When the Shanghai Cooperation Organisation (SCO) was founded more than 18 years ago, preserving regional security was its primary purpose.
With almost two decades of substantive progress, the SCO has not only grown into a major platform for its members to better coordinate their security-enhancing endeavour, but also begun to play an increasingly important role in bolstering trade and economic cooperation as well as people-to-people and cultural exchanges across the landmass of Eurasia. Many refer to these three areas as the “three pillars” that underpin the bloc’s development.
As Chinese Premier Li Keqiang and other SCO Heads of Government are gathering for an annual meeting in the Uzbek capital of Tashkent, it is a good chance for the leaders to mull how to build on what the SCO members have achieved together over the years.
Combating the “three evil forces” of terrorism, extremism and separatism is the traditional front where the SCO members have made notable strides by expanding intelligence sharing and information exchanges, and carrying out joint anti-terror exercises.
In a Ministerial debate at the UN Security Council in September, Secretary General of the SCO Vladimir Imamovich Norov noted that the member states prevented 360 terrorist crimes and eliminated 80 underground cells last year.
SCO security cooperation has now been extended to cyber space as the member states are seeking to jointly crack down on the spread of various extremist ideologies on the Internet.
The bloc also functions as a major coordinator of the member countries’ efforts to clamp down drug trafficking and transnational organised crimes, and to handle flare-ups of regional hotspots through such mechanisms as the SCO-Afghanistan Contact Group.
Vigorous economic and trade cooperation has also brought tangible benefits to SCO members.
According to China’s Ministry of Commerce, two-way trade between China and other SCO members hit 255 billion U.S. dollars in 2018 with a 17.2-percent year-on-year increase. China had invested over 87 billion dollars in those countries by April this year.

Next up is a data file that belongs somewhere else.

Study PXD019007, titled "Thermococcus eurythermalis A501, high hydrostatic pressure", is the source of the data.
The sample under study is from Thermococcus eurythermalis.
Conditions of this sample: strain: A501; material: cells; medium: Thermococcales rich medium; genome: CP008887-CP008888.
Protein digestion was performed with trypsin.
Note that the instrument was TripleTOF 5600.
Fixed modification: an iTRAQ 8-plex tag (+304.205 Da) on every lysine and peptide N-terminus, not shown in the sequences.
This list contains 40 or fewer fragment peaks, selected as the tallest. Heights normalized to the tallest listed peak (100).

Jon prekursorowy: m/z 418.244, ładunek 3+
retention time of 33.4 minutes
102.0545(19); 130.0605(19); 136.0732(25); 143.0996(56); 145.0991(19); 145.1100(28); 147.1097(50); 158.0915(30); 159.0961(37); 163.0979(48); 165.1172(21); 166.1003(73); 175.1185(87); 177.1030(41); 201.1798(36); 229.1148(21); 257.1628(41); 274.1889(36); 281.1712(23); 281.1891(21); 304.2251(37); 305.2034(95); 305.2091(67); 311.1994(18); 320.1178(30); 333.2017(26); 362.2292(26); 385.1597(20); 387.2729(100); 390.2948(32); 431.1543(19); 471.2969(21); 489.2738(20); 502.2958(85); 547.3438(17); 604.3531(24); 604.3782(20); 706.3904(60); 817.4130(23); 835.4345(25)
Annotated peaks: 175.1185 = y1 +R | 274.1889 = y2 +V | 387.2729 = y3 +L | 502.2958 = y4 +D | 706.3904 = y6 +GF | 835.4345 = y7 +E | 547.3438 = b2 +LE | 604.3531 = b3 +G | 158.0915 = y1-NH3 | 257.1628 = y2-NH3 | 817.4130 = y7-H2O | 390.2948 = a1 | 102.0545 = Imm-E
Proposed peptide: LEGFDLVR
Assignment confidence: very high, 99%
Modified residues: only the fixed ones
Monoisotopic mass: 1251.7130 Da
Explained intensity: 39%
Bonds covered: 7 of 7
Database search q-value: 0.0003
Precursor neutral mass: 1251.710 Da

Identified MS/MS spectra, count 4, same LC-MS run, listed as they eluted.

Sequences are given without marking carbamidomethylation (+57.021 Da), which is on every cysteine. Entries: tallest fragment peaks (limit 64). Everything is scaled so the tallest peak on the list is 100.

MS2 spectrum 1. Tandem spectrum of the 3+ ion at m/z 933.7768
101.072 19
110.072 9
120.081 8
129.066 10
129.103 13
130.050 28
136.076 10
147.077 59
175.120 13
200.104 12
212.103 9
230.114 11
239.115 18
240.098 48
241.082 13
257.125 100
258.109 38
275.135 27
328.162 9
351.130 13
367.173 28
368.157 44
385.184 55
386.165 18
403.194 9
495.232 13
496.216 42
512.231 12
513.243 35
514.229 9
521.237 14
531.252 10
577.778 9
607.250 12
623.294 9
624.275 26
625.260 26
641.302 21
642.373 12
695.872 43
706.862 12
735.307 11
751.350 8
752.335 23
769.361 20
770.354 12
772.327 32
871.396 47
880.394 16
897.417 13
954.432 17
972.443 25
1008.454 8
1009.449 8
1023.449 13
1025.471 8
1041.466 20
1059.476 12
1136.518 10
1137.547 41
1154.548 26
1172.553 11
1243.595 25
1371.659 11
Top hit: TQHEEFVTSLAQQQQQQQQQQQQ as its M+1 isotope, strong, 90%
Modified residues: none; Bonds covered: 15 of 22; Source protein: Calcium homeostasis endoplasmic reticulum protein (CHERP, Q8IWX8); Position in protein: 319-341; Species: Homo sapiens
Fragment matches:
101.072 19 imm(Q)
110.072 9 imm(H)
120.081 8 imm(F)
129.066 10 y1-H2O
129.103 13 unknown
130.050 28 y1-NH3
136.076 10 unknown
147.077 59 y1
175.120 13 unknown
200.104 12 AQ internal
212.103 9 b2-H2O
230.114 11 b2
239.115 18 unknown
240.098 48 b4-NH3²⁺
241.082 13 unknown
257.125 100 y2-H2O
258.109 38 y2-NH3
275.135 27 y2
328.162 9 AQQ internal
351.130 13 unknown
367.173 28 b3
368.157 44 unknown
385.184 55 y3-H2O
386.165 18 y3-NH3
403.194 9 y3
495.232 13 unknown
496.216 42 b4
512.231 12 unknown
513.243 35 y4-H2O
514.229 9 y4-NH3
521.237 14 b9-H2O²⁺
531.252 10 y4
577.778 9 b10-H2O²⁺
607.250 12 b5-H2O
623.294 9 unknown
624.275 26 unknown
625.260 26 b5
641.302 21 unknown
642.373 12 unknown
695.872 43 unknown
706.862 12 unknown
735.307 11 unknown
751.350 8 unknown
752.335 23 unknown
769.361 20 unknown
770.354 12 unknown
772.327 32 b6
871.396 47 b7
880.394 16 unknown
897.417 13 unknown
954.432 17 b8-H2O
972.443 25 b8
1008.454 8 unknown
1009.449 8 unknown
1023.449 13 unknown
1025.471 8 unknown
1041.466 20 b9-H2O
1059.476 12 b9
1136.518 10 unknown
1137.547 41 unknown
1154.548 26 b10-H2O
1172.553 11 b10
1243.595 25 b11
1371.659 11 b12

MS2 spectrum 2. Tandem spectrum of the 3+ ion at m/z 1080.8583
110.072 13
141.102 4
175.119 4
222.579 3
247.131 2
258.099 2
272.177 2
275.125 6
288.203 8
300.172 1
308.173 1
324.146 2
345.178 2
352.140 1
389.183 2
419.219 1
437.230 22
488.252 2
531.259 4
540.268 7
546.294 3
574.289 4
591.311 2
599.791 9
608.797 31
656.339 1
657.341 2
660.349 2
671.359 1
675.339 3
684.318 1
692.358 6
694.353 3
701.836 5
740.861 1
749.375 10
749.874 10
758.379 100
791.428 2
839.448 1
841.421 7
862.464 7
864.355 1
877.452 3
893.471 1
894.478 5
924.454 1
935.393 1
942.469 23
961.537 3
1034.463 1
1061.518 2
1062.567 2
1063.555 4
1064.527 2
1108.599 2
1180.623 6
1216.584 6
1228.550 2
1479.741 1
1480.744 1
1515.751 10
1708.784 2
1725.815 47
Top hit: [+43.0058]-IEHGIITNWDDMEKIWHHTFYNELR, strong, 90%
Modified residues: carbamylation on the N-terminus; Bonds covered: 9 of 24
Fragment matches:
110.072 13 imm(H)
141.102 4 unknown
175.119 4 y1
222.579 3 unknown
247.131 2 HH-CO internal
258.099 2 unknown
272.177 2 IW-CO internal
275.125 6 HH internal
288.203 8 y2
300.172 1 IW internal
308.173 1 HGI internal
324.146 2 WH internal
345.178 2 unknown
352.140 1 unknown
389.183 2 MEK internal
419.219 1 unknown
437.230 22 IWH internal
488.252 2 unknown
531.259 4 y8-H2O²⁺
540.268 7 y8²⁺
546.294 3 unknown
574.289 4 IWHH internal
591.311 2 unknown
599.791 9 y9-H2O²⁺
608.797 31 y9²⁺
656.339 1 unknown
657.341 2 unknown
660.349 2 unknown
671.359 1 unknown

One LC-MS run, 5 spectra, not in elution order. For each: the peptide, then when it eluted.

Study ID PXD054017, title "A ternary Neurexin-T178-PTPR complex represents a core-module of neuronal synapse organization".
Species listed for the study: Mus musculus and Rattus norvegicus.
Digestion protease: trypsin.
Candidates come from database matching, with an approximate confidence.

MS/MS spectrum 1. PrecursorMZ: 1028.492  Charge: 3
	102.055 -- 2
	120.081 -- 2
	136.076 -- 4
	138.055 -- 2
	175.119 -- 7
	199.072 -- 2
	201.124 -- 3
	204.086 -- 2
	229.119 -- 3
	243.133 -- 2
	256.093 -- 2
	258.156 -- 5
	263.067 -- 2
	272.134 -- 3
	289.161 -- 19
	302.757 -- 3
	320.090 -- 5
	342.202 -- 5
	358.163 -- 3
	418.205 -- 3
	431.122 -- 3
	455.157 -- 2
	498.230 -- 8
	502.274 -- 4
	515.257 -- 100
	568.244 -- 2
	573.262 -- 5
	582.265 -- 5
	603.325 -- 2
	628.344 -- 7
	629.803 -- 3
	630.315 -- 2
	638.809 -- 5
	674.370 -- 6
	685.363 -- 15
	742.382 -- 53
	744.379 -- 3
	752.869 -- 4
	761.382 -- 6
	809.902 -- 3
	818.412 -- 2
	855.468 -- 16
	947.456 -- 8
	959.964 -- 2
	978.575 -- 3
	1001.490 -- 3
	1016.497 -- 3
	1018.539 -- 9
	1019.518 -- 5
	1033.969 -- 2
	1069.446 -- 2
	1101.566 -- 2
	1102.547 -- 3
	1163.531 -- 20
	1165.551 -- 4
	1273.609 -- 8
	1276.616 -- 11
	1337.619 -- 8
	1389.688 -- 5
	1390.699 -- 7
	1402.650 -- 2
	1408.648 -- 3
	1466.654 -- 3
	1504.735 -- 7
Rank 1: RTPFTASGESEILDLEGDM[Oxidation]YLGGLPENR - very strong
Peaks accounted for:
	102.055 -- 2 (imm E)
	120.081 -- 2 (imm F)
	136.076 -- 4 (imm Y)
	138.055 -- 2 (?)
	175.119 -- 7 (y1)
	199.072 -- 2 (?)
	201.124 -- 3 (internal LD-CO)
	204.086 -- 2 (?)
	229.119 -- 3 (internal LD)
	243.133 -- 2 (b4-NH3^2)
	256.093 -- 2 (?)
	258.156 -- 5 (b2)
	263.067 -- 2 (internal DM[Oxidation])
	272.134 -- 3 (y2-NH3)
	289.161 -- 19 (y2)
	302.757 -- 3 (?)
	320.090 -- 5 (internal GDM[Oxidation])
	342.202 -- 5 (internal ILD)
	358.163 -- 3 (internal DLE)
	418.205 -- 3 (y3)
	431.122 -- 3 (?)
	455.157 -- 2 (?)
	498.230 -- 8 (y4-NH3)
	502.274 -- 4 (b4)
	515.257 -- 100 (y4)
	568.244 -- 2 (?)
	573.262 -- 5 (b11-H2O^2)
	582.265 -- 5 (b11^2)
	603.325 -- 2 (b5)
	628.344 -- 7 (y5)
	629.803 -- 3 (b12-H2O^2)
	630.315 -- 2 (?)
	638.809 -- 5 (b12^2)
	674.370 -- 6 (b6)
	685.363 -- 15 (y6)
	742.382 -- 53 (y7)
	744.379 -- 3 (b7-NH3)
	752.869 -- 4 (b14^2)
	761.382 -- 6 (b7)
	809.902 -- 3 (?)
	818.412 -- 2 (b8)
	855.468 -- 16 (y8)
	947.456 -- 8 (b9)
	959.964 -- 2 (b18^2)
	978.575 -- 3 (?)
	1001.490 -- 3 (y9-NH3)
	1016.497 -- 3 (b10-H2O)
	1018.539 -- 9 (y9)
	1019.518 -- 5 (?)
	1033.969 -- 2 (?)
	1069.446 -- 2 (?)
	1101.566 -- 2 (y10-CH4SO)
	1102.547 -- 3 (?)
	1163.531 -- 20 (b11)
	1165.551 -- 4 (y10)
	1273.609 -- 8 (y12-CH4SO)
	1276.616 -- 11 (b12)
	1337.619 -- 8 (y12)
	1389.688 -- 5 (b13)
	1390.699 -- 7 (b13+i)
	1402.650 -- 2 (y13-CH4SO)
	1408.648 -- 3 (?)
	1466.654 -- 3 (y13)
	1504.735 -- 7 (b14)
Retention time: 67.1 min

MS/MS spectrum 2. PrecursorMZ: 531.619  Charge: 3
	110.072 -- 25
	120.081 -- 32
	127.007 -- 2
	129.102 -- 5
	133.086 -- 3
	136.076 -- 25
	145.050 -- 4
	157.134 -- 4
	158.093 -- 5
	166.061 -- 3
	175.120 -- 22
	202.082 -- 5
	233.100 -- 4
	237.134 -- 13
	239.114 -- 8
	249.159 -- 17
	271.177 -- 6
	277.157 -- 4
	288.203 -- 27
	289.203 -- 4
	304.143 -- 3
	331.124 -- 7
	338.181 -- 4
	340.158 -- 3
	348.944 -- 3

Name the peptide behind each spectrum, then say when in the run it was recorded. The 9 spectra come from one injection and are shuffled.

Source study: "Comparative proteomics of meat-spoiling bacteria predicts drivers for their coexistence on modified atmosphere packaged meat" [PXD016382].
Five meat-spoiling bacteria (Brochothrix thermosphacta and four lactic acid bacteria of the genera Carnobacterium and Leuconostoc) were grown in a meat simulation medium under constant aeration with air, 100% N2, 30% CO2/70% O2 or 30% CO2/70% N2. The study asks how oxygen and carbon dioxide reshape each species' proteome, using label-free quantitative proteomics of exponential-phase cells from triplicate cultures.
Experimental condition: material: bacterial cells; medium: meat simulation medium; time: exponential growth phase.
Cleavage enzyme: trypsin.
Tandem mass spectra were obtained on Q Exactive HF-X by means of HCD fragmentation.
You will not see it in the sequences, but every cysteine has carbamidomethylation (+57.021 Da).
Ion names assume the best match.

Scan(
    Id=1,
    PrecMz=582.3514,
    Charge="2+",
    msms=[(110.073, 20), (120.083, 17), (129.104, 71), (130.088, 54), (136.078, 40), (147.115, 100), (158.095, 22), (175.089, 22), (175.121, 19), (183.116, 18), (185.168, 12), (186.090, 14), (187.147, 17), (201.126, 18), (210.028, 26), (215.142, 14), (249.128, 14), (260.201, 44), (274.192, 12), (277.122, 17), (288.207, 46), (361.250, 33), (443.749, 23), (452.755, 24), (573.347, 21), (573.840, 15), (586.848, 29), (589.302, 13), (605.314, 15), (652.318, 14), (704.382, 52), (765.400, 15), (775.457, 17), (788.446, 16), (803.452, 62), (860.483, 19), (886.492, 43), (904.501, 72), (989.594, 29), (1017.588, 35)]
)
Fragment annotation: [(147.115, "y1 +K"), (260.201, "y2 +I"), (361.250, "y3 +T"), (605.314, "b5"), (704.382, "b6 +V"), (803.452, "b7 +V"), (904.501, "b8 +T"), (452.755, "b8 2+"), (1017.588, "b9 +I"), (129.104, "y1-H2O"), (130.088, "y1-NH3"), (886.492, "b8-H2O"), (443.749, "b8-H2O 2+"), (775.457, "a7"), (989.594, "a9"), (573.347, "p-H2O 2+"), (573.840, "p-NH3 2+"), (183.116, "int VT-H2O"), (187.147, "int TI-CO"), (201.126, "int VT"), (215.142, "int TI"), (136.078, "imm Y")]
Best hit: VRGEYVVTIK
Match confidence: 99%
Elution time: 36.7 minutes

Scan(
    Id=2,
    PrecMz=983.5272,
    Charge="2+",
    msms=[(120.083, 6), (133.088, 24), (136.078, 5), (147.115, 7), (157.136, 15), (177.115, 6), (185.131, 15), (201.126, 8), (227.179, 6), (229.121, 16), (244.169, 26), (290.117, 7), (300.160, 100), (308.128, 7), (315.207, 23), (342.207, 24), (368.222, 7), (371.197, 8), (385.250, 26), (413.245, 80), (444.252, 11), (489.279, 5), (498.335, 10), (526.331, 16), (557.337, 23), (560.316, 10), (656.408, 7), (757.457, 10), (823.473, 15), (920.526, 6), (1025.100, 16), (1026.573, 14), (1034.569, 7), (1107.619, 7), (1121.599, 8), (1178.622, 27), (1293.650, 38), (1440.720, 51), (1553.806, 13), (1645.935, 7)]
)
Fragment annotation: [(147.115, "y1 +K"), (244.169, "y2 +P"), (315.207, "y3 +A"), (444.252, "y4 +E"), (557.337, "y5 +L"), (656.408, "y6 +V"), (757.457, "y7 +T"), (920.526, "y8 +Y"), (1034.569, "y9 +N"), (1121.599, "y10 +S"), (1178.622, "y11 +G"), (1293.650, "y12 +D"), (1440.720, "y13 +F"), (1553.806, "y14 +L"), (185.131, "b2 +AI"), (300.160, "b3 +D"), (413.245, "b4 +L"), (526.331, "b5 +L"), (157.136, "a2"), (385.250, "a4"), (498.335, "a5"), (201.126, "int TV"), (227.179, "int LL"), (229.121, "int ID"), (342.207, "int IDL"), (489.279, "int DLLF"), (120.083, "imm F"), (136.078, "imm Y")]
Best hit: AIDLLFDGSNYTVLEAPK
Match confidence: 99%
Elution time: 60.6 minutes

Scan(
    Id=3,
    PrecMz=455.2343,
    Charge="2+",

With eight full members, four observer countries and six dialogue partners, the bloc covers nearly half of the world’s population and more than 20 percent of global gross domestic product, which means even greater potential for development. And the Chinese Belt & Road Initiative has offered the SCO members a chance to tap the potential and gear up their practical cooperation, notably in infrastructure.
For example, the newly completed Uzbekistan-Kyrgyzstan-China transport corridor is functioning efficiently as one of the most important road transportation channels between China and Central Asia. The route reduces the time to transfer goods between the two ends from 10 days to two, greatly facilitating trade exchanges in the region.
Ultimately, to build what Chinese President Xi Jinping has called for a closer SCO community with a shared future depends on tighter bonds among the people of the member countries.
The SCO states are home to many ancient civilisations and ethnic groups with a kaleidoscopic religious and cultural inheritance. This makes the work to promote cross-cultural exchanges and mutual understanding truly necessary.
In recent years, the SCO members have been working hard to help their people know each other better through holding such events as cultural exchanges and film festivals, boosting tourism cooperation, encouraging student exchanges, and simplifying visa processes.
More than 18 years ago, it was the common task to maintain regional peace and stability that brought the initial members together in Shanghai. Today, as the SCO leaders meet in Tashkent, the members are facing some new common challenges like the rising tide of trade protectionism and economic nationalism.
With great challenges come great opportunities. In this era of profound transformation, the SCO members, with their unremitting collective efforts to deepen cooperation around the “three pillars,” have ample reasons to believe in an even brighter and more prosperous future.